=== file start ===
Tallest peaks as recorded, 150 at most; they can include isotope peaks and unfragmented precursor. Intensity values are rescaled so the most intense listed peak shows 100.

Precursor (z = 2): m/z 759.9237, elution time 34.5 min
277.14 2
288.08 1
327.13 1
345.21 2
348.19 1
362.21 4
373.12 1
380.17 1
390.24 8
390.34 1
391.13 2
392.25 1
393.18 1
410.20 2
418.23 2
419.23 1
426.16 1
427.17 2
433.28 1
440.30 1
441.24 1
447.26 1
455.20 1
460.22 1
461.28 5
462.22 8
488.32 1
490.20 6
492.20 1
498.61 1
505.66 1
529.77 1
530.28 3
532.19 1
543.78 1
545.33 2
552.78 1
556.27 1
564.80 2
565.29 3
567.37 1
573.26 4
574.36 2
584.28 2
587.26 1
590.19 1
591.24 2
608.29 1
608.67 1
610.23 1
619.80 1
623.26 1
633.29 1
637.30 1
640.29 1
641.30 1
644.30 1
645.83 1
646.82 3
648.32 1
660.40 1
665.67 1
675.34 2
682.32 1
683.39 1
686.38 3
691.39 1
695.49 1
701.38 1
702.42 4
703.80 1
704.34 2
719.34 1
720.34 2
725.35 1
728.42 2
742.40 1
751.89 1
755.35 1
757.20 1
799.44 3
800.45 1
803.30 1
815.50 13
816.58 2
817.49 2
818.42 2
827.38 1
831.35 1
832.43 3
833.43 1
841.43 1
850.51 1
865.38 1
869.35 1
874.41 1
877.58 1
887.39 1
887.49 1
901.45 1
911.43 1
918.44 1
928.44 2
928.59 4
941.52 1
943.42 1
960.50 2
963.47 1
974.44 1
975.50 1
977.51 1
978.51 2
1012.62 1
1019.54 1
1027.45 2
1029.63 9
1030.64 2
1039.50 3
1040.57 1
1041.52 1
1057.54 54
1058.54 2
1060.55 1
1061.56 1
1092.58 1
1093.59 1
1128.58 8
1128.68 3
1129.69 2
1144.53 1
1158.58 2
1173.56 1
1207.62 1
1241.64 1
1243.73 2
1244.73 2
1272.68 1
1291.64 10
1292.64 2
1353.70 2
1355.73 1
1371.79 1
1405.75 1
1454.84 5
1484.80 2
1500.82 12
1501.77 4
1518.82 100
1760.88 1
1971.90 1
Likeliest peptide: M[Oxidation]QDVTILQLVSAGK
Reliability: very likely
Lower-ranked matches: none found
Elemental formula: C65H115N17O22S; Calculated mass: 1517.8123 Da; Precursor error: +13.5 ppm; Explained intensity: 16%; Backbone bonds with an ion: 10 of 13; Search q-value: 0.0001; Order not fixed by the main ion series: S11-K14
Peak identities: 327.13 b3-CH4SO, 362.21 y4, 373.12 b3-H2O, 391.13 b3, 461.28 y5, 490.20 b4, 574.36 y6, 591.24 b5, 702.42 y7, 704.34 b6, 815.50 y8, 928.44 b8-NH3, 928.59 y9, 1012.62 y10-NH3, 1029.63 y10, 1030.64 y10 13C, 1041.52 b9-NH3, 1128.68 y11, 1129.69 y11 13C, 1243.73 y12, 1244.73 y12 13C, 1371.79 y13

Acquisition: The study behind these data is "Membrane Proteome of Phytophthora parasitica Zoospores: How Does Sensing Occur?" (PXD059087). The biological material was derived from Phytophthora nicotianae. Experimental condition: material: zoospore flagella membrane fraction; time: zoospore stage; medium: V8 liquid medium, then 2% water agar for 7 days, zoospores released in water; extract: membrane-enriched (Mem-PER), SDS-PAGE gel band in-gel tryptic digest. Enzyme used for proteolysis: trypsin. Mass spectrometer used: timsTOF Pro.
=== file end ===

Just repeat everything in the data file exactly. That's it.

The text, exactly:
Tallest peaks as recorded, 150 at most; they can include isotope peaks and unfragmented precursor. Intensity values are rescaled so the most intense listed peak shows 100.

Precursor (z = 2): m/z 759.9237, elution time 34.5 min
277.14 2
288.08 1
327.13 1
345.21 2
348.19 1
362.21 4
373.12 1
380.17 1
390.24 8
390.34 1
391.13 2
392.25 1
393.18 1
410.20 2
418.23 2
419.23 1
426.16 1
427.17 2
433.28 1
440.30 1
441.24 1
447.26 1
455.20 1
460.22 1
461.28 5
462.22 8
488.32 1
490.20 6
492.20 1
498.61 1
505.66 1
529.77 1
530.28 3
532.19 1
543.78 1
545.33 2
552.78 1
556.27 1
564.80 2
565.29 3
567.37 1
573.26 4
574.36 2
584.28 2
587.26 1
590.19 1
591.24 2
608.29 1
608.67 1
610.23 1
619.80 1
623.26 1
633.29 1
637.30 1
640.29 1
641.30 1
644.30 1
645.83 1
646.82 3
648.32 1
660.40 1
665.67 1
675.34 2
682.32 1
683.39 1
686.38 3
691.39 1
695.49 1
701.38 1
702.42 4
703.80 1
704.34 2
719.34 1
720.34 2
725.35 1
728.42 2
742.40 1
751.89 1
755.35 1
757.20 1
799.44 3
800.45 1
803.30 1
815.50 13
816.58 2
817.49 2
818.42 2
827.38 1
831.35 1
832.43 3
833.43 1
841.43 1
850.51 1
865.38 1
869.35 1
874.41 1
877.58 1
887.39 1
887.49 1
901.45 1
911.43 1
918.44 1
928.44 2
928.59 4
941.52 1
943.42 1
960.50 2
963.47 1
974.44 1
975.50 1
977.51 1
978.51 2
1012.62 1
1019.54 1
1027.45 2
1029.63 9
1030.64 2
1039.50 3
1040.57 1
1041.52 1
1057.54 54
1058.54 2
1060.55 1
1061.56 1
1092.58 1
1093.59 1
1128.58 8
1128.68 3
1129.69 2
1144.53 1
1158.58 2
1173.56 1
1207.62 1
1241.64 1
1243.73 2
1244.73 2
1272.68 1
1291.64 10
1292.64 2
1353.70 2
1355.73 1
1371.79 1
1405.75 1
1454.84 5
1484.80 2
1500.82 12
1501.77 4
1518.82 100
1760.88 1
1971.90 1
Likeliest peptide: M[Oxidation]QDVTILQLVSAGK
Reliability: very likely
Lower-ranked matches: none found
Elemental formula: C65H115N17O22S; Calculated mass: 1517.8123 Da; Precursor error: +13.5 ppm; Explained intensity: 16%; Backbone bonds with an ion: 10 of 13; Search q-value: 0.0001; Order not fixed by the main ion series: S11-K14
Peak identities: 327.13 b3-CH4SO, 362.21 y4, 373.12 b3-H2O, 391.13 b3, 461.28 y5, 490.20 b4, 574.36 y6, 591.24 b5, 702.42 y7, 704.34 b6, 815.50 y8, 928.44 b8-NH3, 928.59 y9, 1012.62 y10-NH3, 1029.63 y10, 1030.64 y10 13C, 1041.52 b9-NH3, 1128.68 y11, 1129.69 y11 13C, 1243.73 y12, 1244.73 y12 13C, 1371.79 y13

Acquisition: The study behind these data is "Membrane Proteome of Phytophthora parasitica Zoospores: How Does Sensing Occur?" (PXD059087). The biological material was derived from Phytophthora nicotianae. Experimental condition: material: zoospore flagella membrane fraction; time: zoospore stage; medium: V8 liquid medium, then 2% water agar for 7 days, zoospores released in water; extract: membrane-enriched (Mem-PER), SDS-PAGE gel band in-gel tryptic digest. Enzyme used for proteolysis: trypsin. Mass spectrometer used: timsTOF Pro.